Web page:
City Councilman, alumnus honors sister five years after Emanuel Nine shooting

Malcolm Graham with sister, Cynthia Graham Hurd
Malcolm Graham with sister, Cynthia Graham Hurd
Photo courtesy Malcolm Graham

Charlotte, N.C. / June 16, 2020 - Five years after the massacre at Emanuel AME Church, in Charleston, South Carolina, Johnson C. Smith University alumnus and Charlotte City Council member Malcolm Graham ‘85 is honoring all of the victims, especially his sister, Cynthia Graham Hurd. 

“We want to focus on how she lived, versus how she died,” Graham emphasized. 

In 2015, Hurd was one of nine parishioners killed by a white supremacist in a mass shooting during Bible study. Since then, Graham established the Cynthia Graham Hurd Foundation to continue his sister’s work of engaging the community through reading and civic work.

“My mom died when I was a senior at Smith, so Cynthia became a mother figure to me,” Graham said. “I think we all miss her wisdom, very much,” He added.

Despite the challenges created by the COVID-19 pandemic, Graham has found ways to honor his sister’s legacy. On Wednesday, June 17, the anniversary of the shooting, a 25-minute celebration of life video, featuring family, friends, Congresswoman Alma Adams and former Vice President Joe Biden, will be posted to the Foundation’s social media accounts.

In addition, Graham will give a keynote address at Black Men United March & Rally at Marshall Park in uptown Charlotte to address racism in America. The event is being organized by a group of prominent Black male leaders in Charlotte including Graham.

“Racism, hatred and discrimination are why Cynthia died and five years later, I'm sad to say, it has gotten worse than better in our country,” Graham said.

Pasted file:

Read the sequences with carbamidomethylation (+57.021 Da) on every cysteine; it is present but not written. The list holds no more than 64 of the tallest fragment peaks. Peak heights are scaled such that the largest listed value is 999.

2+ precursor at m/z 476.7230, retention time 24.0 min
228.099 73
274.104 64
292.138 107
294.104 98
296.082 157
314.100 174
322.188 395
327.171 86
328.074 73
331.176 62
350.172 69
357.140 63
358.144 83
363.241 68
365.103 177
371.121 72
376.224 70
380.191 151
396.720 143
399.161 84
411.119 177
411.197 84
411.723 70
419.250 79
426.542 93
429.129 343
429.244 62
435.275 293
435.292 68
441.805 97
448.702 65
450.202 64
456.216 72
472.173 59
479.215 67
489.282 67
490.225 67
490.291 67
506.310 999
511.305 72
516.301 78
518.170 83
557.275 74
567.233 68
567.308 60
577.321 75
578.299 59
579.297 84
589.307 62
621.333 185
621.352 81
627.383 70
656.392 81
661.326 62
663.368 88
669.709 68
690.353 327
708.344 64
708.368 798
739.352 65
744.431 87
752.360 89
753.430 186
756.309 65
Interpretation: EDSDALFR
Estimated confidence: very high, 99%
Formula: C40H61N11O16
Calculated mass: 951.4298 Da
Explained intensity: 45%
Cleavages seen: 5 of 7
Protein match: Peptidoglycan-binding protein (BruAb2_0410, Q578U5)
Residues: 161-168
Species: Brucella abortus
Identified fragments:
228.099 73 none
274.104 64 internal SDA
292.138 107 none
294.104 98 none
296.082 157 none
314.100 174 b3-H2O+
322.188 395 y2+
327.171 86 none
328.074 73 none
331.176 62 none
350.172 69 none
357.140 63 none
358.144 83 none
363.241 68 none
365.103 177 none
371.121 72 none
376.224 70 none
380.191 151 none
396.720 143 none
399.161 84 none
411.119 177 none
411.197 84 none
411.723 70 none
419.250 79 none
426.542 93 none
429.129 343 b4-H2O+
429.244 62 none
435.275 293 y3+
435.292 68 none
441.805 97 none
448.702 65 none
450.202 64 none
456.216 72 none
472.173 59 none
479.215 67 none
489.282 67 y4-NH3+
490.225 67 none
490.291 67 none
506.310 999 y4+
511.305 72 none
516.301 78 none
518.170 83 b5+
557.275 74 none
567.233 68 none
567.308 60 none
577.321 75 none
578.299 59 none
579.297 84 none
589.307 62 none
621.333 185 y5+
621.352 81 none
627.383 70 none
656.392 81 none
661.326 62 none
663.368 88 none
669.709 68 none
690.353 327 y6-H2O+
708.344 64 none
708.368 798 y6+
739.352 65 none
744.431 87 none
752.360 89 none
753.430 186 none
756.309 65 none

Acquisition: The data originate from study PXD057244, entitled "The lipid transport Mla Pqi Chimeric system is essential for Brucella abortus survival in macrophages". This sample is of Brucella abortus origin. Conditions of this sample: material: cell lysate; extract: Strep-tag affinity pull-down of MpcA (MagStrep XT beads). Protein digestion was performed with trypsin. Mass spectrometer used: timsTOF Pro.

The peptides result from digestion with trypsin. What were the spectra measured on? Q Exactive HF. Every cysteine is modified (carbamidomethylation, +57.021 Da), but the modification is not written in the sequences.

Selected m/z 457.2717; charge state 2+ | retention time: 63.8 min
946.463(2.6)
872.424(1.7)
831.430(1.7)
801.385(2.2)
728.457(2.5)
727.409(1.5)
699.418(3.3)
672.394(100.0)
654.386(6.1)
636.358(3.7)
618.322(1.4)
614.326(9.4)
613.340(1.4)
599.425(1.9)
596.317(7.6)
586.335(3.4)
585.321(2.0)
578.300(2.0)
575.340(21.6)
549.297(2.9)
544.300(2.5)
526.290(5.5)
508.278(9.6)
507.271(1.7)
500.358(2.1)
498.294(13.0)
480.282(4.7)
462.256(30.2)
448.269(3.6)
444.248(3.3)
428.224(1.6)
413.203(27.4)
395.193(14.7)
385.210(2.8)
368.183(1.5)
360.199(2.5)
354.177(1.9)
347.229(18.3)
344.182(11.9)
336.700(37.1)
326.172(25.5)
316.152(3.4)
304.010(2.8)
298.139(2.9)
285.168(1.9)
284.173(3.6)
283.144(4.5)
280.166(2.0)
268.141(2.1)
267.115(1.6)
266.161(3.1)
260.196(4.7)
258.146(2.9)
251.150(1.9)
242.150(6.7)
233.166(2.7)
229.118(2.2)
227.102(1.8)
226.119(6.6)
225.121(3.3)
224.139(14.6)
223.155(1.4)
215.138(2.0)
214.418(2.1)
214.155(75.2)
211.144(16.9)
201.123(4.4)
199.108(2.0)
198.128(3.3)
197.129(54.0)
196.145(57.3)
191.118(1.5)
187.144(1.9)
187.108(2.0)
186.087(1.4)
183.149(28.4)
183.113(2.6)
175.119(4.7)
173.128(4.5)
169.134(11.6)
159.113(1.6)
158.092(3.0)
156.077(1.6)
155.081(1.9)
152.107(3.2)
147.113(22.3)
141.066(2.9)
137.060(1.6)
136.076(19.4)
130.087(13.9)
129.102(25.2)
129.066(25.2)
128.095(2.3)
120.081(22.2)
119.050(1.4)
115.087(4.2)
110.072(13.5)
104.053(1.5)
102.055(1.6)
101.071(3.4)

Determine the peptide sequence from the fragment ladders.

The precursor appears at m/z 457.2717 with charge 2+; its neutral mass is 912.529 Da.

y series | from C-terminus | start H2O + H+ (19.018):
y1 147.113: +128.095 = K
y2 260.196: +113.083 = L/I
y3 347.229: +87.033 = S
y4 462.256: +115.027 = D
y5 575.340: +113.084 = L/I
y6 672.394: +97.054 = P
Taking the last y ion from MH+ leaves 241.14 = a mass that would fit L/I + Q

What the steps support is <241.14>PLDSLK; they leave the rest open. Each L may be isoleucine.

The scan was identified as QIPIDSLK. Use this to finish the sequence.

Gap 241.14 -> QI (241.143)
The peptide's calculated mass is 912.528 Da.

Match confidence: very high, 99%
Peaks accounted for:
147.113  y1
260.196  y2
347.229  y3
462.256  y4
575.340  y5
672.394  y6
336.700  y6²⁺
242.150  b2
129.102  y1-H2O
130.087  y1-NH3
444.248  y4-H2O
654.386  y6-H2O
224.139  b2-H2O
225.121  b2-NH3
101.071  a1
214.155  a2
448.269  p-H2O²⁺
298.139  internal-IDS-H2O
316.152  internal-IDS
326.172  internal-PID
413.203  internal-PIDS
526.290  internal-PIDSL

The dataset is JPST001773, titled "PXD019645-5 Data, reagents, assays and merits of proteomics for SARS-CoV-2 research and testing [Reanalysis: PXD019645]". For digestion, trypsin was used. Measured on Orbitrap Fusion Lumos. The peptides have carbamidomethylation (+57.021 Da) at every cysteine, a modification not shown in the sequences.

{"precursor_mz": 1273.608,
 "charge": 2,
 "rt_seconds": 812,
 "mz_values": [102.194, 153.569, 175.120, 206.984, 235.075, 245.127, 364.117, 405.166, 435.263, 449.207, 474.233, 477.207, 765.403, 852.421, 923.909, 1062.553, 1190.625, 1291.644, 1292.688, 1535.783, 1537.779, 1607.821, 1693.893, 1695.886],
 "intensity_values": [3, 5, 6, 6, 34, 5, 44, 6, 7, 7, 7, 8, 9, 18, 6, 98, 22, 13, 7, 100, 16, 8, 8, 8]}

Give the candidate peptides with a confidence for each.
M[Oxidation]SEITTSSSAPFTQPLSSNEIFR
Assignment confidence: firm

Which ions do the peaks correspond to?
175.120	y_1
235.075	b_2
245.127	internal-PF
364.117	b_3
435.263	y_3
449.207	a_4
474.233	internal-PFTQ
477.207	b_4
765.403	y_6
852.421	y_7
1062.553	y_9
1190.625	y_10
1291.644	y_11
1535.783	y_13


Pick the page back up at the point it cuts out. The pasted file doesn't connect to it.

He hopes protests across the globe continue to raise awareness on systemic racism and force change to policies affecting Black people.

“I hope that we will have the fortitude to look at the man in the mirror, and critique what we see,” he said. “If we truly have that type of courage, we will see that we still have a racism problem in our country and will use the next five years to have honest conversations on policies, and work collectively as a country of Black and White, young and old to stop this demon.“

JCSU has a history of participating in protests that push the Black community forward. While speaking on current students who are participating in protests Graham added, “This is their moment in time to make their voices heard.”

Overall, Graham is happy to see the number of people involved in the fight for change and says he will continue to be a part of the change as a councilmember and through his sister’s foundation.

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